Romeo and Juliet is set in a small city in contemporary China, featuring modern elements, such as bicycles and rock 'n'roll.[China Daily]
Director Tian Qinxin will return to the Hong Kong Arts Festival with a tribute to William Shakespeare. Her last offering at the festival was Green Snake, an adaptation of Hong Kong novelist and playwright Lilian Lee's novel of the same name, based on well-known Chinese folklore.
The director is set to present her second interpretation of Romeo and Juliet, following a Korean version she staged in 2013. The latest version will place the famous lovers in a small city in contemporary China. The stage will be set with modern elements, such as smog, bicycles and rock 'n' roll, but the play will stick to its roots by exploring a question the director frequently asks herself—how can love be seen as more valuable than life itself?
Tian says she has never been able to even "touch the edge of love", but it remains a recurring subject in her dramatic forays. In Red Rose, White Rose, based on Eileen Chang's novel of the same name, love is a choice, an experiment, an unfixed definition varying with a man's perception of his relationships with different women. In Green Snake, love is fundamentally lust that's frequently challenged by doubt and seduction. Both delve into the complexity, but are hardly positive interpretations of the subject.
In modern Chinese dramas, Tian finds the subject of love is often entangled with the obstacles it faces, such as money, disloyalty and conspiracy. None of these depictions of love is as pure, positive and powerful as that in Romeo and Juliet, she says, though she still doesn't understand why the story needs a final death to come full circle.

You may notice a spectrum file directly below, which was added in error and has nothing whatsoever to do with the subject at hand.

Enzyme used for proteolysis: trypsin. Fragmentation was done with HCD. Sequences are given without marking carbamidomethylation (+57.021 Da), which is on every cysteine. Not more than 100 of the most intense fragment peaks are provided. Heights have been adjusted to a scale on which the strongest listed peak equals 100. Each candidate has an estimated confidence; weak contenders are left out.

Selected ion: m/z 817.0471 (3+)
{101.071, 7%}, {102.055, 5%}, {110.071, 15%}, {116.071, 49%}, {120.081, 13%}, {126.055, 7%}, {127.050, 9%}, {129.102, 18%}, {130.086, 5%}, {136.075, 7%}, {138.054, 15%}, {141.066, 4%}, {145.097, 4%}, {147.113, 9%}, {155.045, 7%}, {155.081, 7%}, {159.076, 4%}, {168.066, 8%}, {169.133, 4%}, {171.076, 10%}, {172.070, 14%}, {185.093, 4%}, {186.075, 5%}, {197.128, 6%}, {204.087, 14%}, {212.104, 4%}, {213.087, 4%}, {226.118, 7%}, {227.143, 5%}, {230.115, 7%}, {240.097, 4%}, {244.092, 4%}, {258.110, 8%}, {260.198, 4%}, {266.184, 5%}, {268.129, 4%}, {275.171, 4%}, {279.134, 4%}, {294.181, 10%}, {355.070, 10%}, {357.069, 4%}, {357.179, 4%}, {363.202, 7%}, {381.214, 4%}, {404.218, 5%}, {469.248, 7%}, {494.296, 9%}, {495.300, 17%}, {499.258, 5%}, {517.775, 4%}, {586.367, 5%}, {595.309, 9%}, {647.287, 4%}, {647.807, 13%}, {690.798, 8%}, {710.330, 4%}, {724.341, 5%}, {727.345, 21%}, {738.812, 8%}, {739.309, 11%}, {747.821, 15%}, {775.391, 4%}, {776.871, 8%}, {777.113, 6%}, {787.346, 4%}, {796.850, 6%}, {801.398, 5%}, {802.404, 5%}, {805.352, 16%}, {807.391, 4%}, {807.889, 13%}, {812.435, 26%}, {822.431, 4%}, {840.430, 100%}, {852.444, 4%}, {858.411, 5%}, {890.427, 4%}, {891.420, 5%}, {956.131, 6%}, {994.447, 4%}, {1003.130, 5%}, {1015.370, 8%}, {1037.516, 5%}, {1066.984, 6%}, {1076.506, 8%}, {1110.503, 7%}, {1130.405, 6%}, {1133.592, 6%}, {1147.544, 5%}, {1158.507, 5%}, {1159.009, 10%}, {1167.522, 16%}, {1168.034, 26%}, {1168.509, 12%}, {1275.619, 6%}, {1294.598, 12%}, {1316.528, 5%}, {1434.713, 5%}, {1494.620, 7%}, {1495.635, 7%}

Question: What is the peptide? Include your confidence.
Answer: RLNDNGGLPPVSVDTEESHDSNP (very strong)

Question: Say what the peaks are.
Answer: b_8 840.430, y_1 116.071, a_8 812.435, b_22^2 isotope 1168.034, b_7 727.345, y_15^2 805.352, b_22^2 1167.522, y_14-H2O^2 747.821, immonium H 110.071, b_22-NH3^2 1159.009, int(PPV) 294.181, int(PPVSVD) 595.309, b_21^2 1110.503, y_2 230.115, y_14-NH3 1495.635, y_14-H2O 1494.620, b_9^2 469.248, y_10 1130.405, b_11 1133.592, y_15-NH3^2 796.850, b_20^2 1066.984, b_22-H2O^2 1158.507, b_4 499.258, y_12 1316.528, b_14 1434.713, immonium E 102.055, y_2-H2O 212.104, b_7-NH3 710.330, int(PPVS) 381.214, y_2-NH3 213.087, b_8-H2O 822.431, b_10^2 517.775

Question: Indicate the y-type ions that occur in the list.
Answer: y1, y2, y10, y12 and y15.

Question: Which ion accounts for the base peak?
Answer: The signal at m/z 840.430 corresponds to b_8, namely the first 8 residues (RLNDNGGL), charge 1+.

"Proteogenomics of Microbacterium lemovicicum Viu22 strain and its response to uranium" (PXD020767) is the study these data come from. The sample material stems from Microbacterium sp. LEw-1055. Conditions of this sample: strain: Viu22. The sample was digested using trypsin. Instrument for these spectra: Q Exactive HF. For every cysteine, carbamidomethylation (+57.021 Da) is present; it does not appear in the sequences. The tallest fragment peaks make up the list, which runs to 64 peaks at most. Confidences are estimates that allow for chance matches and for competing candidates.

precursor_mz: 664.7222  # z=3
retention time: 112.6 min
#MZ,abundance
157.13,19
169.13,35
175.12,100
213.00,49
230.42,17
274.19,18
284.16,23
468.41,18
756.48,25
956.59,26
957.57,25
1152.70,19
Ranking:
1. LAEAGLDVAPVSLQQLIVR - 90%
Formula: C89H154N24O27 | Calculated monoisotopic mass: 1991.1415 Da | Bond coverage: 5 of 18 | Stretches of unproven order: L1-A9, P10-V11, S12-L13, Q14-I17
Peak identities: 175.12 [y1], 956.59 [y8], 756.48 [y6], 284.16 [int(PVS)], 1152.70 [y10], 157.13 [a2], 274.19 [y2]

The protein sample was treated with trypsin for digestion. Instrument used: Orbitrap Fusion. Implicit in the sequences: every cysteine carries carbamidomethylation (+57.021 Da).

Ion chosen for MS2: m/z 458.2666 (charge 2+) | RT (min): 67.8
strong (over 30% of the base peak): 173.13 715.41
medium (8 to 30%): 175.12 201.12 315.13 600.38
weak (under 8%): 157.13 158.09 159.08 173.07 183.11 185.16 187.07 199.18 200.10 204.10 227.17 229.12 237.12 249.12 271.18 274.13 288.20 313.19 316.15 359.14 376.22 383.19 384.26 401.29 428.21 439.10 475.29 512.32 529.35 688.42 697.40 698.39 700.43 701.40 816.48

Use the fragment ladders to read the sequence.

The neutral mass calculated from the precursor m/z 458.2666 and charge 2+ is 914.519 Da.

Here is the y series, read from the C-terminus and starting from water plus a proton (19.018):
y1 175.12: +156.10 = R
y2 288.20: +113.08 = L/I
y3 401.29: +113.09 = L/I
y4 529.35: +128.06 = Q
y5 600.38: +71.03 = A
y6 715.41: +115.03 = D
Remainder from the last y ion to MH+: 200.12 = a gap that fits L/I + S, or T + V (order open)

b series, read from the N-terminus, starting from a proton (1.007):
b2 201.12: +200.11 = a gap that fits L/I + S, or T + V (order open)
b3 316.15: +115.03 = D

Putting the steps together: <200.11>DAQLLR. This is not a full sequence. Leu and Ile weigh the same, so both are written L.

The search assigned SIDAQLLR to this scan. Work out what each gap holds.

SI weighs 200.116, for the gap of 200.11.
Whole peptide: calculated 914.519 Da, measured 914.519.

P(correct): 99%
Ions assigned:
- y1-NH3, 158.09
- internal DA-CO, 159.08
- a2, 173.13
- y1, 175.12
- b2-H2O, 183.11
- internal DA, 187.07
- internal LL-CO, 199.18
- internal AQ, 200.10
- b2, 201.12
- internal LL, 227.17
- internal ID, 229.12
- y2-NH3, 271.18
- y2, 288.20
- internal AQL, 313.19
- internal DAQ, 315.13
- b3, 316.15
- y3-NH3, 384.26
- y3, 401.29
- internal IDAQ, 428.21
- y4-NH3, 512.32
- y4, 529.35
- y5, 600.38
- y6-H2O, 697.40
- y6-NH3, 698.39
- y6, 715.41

"We don't have that much positive talk of love. That's why we have so many cases of domestic violence," Tian says. "I didn't believe in love. When I wrote the play and during the rehearsal, I saw one precious thing, that Shakespearean time held to its core values, the purity of love."
Tian's connection with Shakespeare dates back to 1993 when she visited Stratford-upon-Avon, the great writer's birthplace, for the first time. In a time when even fish and chips were a luxury to Chinese tourists, she spent 7 pounds ($12) on a Shakespearean statue, which became an inspiration to encourage her to pursue drama.
Her first adaptation of Shakespeare was King Lear. Titled Things That Happened in the Ming Dynasty, the adaptation places the classic story of a king who goes mad after dividing his estate between two of his three daughters, into the royal chamber of a turbulent Chinese dynasty.
As a "Chinese cake" presented to Shakespeare on the bard's 450th birthday, Tian says without revealing many details that Romeo and Juliet will find a way to localize. For example, based on the translations of Zhu Shenghao (1912-44), arguably China's most recognized and appreciated Shakespearean translator, the play will change some of the literary lines into more down-to-earth and up-to-date dialogue.
"We want Shakespeare to truly land in China. We will speak the words inside his heart in our own way," she says.
We want Shakespeare to truly land in China. We will speak the words inside his heart in our own way."